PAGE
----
Smart Business spoke with Wolf about how to emerge stronger from this downturn and how to prepare for the next one

How can companies begin to plan for a recovery from the impact of COVID-19?

First, assess where you are. Look at the last six months and determine what went well and what didn’t. For the things that didn’t, look at whether you can make adjustments, and have a plan B and C.

For the things that went well, how can you capitalize? Consider how you can take advantage of those things, but don’t get complacent. Things can change on a dime, so don’t think that because things are going well you can rest easy.

Also look at suppliers and customers. Create a backup plan so you can accomplish what you need to. And think about whether things will return to normal, or whether this is the new normal, and adjust accordingly.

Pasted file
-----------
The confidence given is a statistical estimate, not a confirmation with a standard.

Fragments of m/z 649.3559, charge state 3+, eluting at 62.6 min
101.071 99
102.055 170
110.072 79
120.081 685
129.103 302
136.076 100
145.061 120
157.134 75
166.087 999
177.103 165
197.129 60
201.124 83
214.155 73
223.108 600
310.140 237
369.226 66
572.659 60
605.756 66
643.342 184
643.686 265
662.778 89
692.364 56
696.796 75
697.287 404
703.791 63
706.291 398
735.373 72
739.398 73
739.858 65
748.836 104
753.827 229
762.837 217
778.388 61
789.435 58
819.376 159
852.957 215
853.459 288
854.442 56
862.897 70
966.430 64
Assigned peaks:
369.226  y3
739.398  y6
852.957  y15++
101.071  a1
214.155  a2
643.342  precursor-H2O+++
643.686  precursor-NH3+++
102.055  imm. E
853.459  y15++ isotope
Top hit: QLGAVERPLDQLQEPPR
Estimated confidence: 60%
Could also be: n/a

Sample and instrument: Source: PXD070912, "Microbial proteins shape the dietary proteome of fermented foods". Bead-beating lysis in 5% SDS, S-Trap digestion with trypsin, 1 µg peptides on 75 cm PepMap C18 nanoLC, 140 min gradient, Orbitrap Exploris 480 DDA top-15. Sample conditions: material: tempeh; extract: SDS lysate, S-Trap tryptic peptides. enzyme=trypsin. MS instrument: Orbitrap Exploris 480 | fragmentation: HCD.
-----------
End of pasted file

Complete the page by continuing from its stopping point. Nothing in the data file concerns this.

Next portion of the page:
How should companies be reimagining a new business environment and culture?

Review your risk model and technology platforms to ensure you can pivot as needed. Consider the way employees work and how expectations have changed. Be flexible with your workforce and how work gets done.

The pandemic has had a significant impact on commercial real estate as companies realize they don’t need all the space they have. Many are finding they just need a central location, and not everyone needs to be in the office.

In addition, businesses that laid off employees may find they are getting the same amount of productivity with fewer people. If they continue to do well, that will also reduce the need for office space and help improve efficiencies and control costs.

What do business leaders need to understand about their financials?

When a major disruption occurs, the strength of your balance sheet determines how well you can withstand it and for how long. It should let you take advantage of opportunities and be on the offensive. With companies struggling, there may be ways to expand. Income, revenue and expenses are important, but if you lose sight of your balance sheet, you may miss an opportunity.

How can your financial partners help?

Access to financing could become more challenging, and your banker, accountant and attorney can help you model out loan covenants and modifications as needed.